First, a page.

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Who Let the Dogs Out?

August 7, 2012

Kathy McQuillen, Jocelyn Bourassa, and Debi Mead speak to the Newport City Council Monday regarding dog waste on Main Street. Photo by Christopher Roy

NEWPORT CITY – Who let the dogs out?
That’s the question three downtown merchants and the Newport City Council hope to answer with the assistance of cameras that point down Main Street.
The camera monitors are at the Newport City Police Department.
Debi Mead from the Fabric store expressed her concerns, during Monday night’s council meeting, that people allow their dogs to use Main Street as a bathroom.
Where the dogs are actually coming from is unknown, but the merchants believe some of the owners may live in the apartments above their shops.
Mead said feces was tracked into her store. She also reminded the council that tracking feces into restaurants is a health code violation.
Mead has spoken with Doug Spates of Memphremagog Rentals, the tenants who live in the Main Street apartments, Mayor Paul Monette, the police and City Manager John Ward, Jr. It’s gotten to the point where people walking on Main Street warn other walkers of the droppings, Mead said.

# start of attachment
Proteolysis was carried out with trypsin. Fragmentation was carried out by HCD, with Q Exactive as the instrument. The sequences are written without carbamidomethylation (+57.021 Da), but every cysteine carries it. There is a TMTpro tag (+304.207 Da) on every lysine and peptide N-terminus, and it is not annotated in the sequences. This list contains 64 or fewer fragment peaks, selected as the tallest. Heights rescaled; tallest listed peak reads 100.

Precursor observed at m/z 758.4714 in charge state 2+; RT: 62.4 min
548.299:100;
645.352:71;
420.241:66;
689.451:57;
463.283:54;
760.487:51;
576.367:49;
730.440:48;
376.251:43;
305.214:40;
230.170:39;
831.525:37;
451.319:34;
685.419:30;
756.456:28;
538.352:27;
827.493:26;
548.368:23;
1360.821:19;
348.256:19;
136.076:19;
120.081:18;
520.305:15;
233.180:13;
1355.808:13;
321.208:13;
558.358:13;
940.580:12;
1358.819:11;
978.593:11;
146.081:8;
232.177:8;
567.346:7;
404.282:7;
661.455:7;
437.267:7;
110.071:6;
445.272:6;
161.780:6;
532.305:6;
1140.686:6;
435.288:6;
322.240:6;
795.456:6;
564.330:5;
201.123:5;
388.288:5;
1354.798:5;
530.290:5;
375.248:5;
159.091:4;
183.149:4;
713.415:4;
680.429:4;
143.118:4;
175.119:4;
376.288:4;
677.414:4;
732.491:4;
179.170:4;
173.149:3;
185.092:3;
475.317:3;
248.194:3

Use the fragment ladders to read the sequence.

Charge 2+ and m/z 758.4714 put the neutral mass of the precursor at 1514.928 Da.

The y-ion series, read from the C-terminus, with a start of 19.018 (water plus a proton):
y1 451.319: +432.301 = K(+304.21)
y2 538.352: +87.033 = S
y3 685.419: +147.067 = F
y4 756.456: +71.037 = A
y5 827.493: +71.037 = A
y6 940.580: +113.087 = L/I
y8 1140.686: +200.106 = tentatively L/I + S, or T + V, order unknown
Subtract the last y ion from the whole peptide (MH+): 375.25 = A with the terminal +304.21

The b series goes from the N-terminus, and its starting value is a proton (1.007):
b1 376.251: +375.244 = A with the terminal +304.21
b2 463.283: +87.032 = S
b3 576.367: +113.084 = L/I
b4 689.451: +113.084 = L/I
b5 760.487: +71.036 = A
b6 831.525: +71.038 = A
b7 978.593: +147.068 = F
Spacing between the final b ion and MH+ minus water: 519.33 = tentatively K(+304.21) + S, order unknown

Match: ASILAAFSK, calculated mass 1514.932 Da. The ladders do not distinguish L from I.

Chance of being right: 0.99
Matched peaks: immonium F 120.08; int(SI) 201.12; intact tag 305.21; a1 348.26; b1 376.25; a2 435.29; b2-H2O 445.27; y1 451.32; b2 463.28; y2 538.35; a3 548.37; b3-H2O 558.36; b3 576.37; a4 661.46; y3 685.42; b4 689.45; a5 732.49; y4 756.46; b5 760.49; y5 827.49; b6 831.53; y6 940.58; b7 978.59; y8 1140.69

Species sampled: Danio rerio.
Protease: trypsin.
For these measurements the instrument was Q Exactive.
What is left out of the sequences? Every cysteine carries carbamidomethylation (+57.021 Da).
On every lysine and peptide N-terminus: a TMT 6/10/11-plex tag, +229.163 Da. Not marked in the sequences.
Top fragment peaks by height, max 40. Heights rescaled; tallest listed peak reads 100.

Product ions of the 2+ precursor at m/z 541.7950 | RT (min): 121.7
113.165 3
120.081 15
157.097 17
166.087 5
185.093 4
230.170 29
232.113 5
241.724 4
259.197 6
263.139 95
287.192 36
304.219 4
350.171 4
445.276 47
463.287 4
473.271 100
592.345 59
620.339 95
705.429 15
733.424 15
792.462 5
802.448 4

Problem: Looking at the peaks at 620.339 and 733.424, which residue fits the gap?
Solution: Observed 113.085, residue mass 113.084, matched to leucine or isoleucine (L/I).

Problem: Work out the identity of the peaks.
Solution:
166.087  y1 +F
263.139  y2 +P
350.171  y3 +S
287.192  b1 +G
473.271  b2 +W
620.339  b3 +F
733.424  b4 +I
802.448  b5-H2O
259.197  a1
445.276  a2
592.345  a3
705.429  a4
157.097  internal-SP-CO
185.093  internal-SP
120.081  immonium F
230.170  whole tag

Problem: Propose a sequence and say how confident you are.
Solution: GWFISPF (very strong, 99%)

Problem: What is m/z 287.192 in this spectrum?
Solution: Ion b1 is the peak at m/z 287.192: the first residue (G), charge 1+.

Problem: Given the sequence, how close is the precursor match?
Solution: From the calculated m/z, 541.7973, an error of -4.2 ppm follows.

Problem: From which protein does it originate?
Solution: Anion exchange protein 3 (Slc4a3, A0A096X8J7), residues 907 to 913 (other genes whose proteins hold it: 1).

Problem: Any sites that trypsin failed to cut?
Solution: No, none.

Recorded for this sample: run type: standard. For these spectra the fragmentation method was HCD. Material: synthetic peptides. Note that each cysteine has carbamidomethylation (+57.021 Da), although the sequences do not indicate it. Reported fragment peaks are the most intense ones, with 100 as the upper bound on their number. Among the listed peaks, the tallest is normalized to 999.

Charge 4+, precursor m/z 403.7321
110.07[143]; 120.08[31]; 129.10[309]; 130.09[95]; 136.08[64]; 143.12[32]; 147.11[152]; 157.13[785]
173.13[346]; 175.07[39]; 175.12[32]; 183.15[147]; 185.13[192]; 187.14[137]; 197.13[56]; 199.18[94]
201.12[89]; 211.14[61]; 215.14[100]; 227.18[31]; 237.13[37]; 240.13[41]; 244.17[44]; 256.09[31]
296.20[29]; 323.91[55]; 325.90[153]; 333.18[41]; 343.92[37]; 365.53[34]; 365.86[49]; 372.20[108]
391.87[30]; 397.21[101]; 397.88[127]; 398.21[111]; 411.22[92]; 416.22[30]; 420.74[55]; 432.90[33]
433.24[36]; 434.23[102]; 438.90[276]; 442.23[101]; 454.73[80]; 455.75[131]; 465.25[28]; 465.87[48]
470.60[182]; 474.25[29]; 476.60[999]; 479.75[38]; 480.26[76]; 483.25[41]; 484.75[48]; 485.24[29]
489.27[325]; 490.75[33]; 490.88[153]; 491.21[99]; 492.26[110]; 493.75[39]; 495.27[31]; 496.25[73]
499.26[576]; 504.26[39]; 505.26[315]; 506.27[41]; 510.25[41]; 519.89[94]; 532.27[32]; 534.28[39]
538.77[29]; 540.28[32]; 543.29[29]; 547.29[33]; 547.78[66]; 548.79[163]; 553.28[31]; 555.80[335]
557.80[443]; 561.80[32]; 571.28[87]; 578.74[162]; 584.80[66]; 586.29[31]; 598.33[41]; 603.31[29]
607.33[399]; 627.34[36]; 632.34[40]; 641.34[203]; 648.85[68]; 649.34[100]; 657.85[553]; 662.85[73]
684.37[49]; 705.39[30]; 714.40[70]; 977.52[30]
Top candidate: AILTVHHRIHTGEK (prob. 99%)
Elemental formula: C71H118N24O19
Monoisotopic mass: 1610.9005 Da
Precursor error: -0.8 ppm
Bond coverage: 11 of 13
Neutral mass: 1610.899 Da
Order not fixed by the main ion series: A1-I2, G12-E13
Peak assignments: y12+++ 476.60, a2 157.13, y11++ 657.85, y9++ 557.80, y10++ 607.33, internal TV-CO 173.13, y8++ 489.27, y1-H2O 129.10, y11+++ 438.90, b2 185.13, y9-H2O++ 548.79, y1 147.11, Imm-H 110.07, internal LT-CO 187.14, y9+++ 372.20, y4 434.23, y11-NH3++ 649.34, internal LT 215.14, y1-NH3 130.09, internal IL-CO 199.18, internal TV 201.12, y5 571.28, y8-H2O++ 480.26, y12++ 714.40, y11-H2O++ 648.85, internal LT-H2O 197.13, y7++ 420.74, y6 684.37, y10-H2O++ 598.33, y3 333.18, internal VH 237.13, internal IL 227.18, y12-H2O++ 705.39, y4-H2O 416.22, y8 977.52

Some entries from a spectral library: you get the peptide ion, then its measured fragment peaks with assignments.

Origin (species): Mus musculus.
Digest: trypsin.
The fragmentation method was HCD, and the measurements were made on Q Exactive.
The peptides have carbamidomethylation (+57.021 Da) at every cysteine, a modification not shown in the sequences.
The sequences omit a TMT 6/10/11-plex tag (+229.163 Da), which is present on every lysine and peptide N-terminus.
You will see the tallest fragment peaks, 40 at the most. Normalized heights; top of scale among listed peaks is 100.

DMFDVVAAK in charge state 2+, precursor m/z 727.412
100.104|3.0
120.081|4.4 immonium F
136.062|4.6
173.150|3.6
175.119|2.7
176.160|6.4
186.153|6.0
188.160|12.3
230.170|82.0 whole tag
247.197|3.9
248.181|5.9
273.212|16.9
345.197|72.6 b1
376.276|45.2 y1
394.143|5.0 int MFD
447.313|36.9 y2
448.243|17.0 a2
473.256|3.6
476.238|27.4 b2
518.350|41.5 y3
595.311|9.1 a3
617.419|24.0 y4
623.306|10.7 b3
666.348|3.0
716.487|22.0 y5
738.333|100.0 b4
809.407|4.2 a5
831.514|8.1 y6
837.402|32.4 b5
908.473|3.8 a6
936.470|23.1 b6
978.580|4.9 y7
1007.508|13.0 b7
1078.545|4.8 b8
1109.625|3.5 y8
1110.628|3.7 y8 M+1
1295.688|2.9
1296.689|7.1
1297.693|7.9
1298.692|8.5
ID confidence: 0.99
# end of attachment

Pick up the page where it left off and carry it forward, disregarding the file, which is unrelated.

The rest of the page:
“Everybody is very aware of this,” said Mead. “When dogs are destroying somebody’s livelihood, that’s just totally unacceptable.”
There is one man who washes the sidewalk after his dog relieves itself, Mead said.
Mead expressed concerns that the droppings keep shoppers away from her side of the street.
Merchants have discussed installing video cameras to help identify the dog causing the problem. They also considered providing bag dispensers.

The true solution, said Mead, is for the council to make a resolution that says the city doesn’t allow dogs in apartments above businesses. 
Mead said she personally picked up some of the waste, put it in plastic bags and threw it in the trash. She also acknowledged that the Public Works Department also picked up some of the waste.
“Nobody should have to do this,” she said. “If you have a dog you should be responsible for your dog and not cause everybody else to either lose business, lose merchandise and have health issues.”
Alderman Richard Baraw said resolutions don’t mean much and asked if the women were more interested in changing the ordinance. 
“What I want is the poop off the street,” said Mead. “I don’t want it there. It’s bad for my business.”
The issue is primarily between just below Second Street and Central Street, Kathy McQuillen, from Farrant’s Flower Shop, said. Some dogs relieved themselves on flowers at the shop. It takes money to clean the waste off the carpets that are on the store floors, McQuillen said.
The ordinance that’s in place is loose, said Baraw, who is not sure if the city can dictate what pets residents can have.
“I’ll buy them a fish,” said Mead. “I don’t have a problem with that. If they want a pet, I’ll get them a fish or a bird.”
Mead suggested the city have plastic bag dispensaries along Main Street.
That idea, however, concerned Ward, who said the bags might encourage people to walk their dogs on Main Street. He said the city already has the bags along the bike path. 

 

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